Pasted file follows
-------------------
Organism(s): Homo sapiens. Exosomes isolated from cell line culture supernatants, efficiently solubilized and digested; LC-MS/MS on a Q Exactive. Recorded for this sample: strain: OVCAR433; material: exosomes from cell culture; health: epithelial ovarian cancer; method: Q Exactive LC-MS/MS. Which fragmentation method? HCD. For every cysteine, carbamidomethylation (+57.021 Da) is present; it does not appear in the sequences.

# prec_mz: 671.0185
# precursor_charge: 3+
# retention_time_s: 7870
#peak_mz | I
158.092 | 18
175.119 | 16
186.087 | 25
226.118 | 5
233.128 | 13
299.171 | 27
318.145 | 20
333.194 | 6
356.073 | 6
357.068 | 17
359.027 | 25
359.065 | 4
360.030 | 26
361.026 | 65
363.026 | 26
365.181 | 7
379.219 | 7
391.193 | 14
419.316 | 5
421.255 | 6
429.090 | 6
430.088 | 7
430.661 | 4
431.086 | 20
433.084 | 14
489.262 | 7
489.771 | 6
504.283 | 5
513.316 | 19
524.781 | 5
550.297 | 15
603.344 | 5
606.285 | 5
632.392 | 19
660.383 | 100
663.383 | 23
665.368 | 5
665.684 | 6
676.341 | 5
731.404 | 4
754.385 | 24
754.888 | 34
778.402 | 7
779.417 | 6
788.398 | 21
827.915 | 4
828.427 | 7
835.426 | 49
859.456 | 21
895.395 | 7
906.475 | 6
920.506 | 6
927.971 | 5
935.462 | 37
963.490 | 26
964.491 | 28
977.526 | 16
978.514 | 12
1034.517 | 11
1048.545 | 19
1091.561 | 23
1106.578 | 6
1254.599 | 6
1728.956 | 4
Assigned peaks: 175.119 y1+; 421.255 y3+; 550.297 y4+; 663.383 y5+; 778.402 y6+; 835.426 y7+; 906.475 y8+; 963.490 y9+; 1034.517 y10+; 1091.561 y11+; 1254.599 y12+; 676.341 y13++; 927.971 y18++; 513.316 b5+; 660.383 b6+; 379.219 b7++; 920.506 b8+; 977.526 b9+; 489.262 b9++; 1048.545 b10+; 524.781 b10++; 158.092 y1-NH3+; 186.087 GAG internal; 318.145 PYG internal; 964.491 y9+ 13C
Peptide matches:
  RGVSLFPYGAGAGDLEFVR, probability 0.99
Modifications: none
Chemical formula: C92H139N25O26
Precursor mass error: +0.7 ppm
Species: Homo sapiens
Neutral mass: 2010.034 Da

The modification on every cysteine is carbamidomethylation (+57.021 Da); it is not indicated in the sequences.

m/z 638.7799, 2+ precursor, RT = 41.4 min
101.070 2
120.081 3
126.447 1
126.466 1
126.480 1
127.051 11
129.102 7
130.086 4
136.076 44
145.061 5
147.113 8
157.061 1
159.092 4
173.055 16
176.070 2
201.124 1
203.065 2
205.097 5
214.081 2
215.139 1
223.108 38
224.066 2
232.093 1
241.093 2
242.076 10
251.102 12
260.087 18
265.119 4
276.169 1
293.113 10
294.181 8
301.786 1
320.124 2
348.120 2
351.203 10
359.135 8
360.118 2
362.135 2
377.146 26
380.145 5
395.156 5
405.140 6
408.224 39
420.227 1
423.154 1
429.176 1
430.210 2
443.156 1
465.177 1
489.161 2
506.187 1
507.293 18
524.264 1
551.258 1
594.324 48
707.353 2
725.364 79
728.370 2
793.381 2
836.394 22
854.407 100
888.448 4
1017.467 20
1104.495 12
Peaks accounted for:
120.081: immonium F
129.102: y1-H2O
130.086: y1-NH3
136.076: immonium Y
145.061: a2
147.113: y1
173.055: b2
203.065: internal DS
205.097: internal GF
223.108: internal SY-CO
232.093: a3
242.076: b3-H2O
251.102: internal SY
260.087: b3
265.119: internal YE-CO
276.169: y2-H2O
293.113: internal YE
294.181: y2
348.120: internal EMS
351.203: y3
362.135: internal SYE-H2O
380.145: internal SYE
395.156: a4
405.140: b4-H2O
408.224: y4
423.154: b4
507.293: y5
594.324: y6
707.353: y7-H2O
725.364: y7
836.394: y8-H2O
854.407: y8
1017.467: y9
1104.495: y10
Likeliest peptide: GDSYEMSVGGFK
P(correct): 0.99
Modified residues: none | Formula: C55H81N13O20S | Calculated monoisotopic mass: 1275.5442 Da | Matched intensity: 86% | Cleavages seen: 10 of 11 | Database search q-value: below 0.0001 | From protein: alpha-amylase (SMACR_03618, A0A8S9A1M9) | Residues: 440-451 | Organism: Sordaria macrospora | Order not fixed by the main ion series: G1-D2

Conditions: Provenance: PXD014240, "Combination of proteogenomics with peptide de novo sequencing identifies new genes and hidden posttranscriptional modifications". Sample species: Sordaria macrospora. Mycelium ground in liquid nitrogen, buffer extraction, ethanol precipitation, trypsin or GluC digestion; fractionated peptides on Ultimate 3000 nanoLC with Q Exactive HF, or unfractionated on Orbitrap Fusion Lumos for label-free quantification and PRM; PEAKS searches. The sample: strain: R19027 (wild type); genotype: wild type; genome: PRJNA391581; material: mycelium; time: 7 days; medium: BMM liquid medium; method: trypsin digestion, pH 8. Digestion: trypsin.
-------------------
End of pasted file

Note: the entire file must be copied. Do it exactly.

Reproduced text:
Organism(s): Homo sapiens. Exosomes isolated from cell line culture supernatants, efficiently solubilized and digested; LC-MS/MS on a Q Exactive. Recorded for this sample: strain: OVCAR433; material: exosomes from cell culture; health: epithelial ovarian cancer; method: Q Exactive LC-MS/MS. Which fragmentation method? HCD. For every cysteine, carbamidomethylation (+57.021 Da) is present; it does not appear in the sequences.

# prec_mz: 671.0185
# precursor_charge: 3+
# retention_time_s: 7870
#peak_mz | I
158.092 | 18
175.119 | 16
186.087 | 25
226.118 | 5
233.128 | 13
299.171 | 27
318.145 | 20
333.194 | 6
356.073 | 6
357.068 | 17
359.027 | 25
359.065 | 4
360.030 | 26
361.026 | 65
363.026 | 26
365.181 | 7
379.219 | 7
391.193 | 14
419.316 | 5
421.255 | 6
429.090 | 6
430.088 | 7
430.661 | 4
431.086 | 20
433.084 | 14
489.262 | 7
489.771 | 6
504.283 | 5
513.316 | 19
524.781 | 5
550.297 | 15
603.344 | 5
606.285 | 5
632.392 | 19
660.383 | 100
663.383 | 23
665.368 | 5
665.684 | 6
676.341 | 5
731.404 | 4
754.385 | 24
754.888 | 34
778.402 | 7
779.417 | 6
788.398 | 21
827.915 | 4
828.427 | 7
835.426 | 49
859.456 | 21
895.395 | 7
906.475 | 6
920.506 | 6
927.971 | 5
935.462 | 37
963.490 | 26
964.491 | 28
977.526 | 16
978.514 | 12
1034.517 | 11
1048.545 | 19
1091.561 | 23
1106.578 | 6
1254.599 | 6
1728.956 | 4
Assigned peaks: 175.119 y1+; 421.255 y3+; 550.297 y4+; 663.383 y5+; 778.402 y6+; 835.426 y7+; 906.475 y8+; 963.490 y9+; 1034.517 y10+; 1091.561 y11+; 1254.599 y12+; 676.341 y13++; 927.971 y18++; 513.316 b5+; 660.383 b6+; 379.219 b7++; 920.506 b8+; 977.526 b9+; 489.262 b9++; 1048.545 b10+; 524.781 b10++; 158.092 y1-NH3+; 186.087 GAG internal; 318.145 PYG internal; 964.491 y9+ 13C
Peptide matches:
  RGVSLFPYGAGAGDLEFVR, probability 0.99
Modifications: none
Chemical formula: C92H139N25O26
Precursor mass error: +0.7 ppm
Species: Homo sapiens
Neutral mass: 2010.034 Da

The modification on every cysteine is carbamidomethylation (+57.021 Da); it is not indicated in the sequences.

m/z 638.7799, 2+ precursor, RT = 41.4 min
101.070 2
120.081 3
126.447 1
126.466 1
126.480 1
127.051 11
129.102 7
130.086 4
136.076 44
145.061 5
147.113 8
157.061 1
159.092 4
173.055 16
176.070 2
201.124 1
203.065 2
205.097 5
214.081 2
215.139 1
223.108 38
224.066 2
232.093 1
241.093 2
242.076 10
251.102 12
260.087 18
265.119 4
276.169 1
293.113 10
294.181 8
301.786 1
320.124 2
348.120 2
351.203 10
359.135 8
360.118 2
362.135 2
377.146 26
380.145 5
395.156 5
405.140 6
408.224 39
420.227 1
423.154 1
429.176 1
430.210 2
443.156 1
465.177 1
489.161 2
506.187 1
507.293 18
524.264 1
551.258 1
594.324 48
707.353 2
725.364 79
728.370 2
793.381 2
836.394 22
854.407 100
888.448 4
1017.467 20
1104.495 12
Peaks accounted for:
120.081: immonium F
129.102: y1-H2O
130.086: y1-NH3
136.076: immonium Y
145.061: a2
147.113: y1
173.055: b2
203.065: internal DS
205.097: internal GF
223.108: internal SY-CO
232.093: a3
242.076: b3-H2O
251.102: internal SY
260.087: b3
265.119: internal YE-CO
276.169: y2-H2O
293.113: internal YE
294.181: y2
348.120: internal EMS
351.203: y3
362.135: internal SYE-H2O
380.145: internal SYE
395.156: a4
405.140: b4-H2O
408.224: y4
423.154: b4
507.293: y5
594.324: y6
707.353: y7-H2O
725.364: y7
836.394: y8-H2O
854.407: y8
1017.467: y9
1104.495: y10
Likeliest peptide: GDSYEMSVGGFK
P(correct): 0.99
Modified residues: none | Formula: C55H81N13O20S | Calculated monoisotopic mass: 1275.5442 Da | Matched intensity: 86% | Cleavages seen: 10 of 11 | Database search q-value: below 0.0001 | From protein: alpha-amylase (SMACR_03618, A0A8S9A1M9) | Residues: 440-451 | Organism: Sordaria macrospora | Order not fixed by the main ion series: G1-D2

Conditions: Provenance: PXD014240, "Combination of proteogenomics with peptide de novo sequencing identifies new genes and hidden posttranscriptional modifications". Sample species: Sordaria macrospora. Mycelium ground in liquid nitrogen, buffer extraction, ethanol precipitation, trypsin or GluC digestion; fractionated peptides on Ultimate 3000 nanoLC with Q Exactive HF, or unfractionated on Orbitrap Fusion Lumos for label-free quantification and PRM; PEAKS searches. The sample: strain: R19027 (wild type); genotype: wild type; genome: PRJNA391581; material: mycelium; time: 7 days; medium: BMM liquid medium; method: trypsin digestion, pH 8. Digestion: trypsin.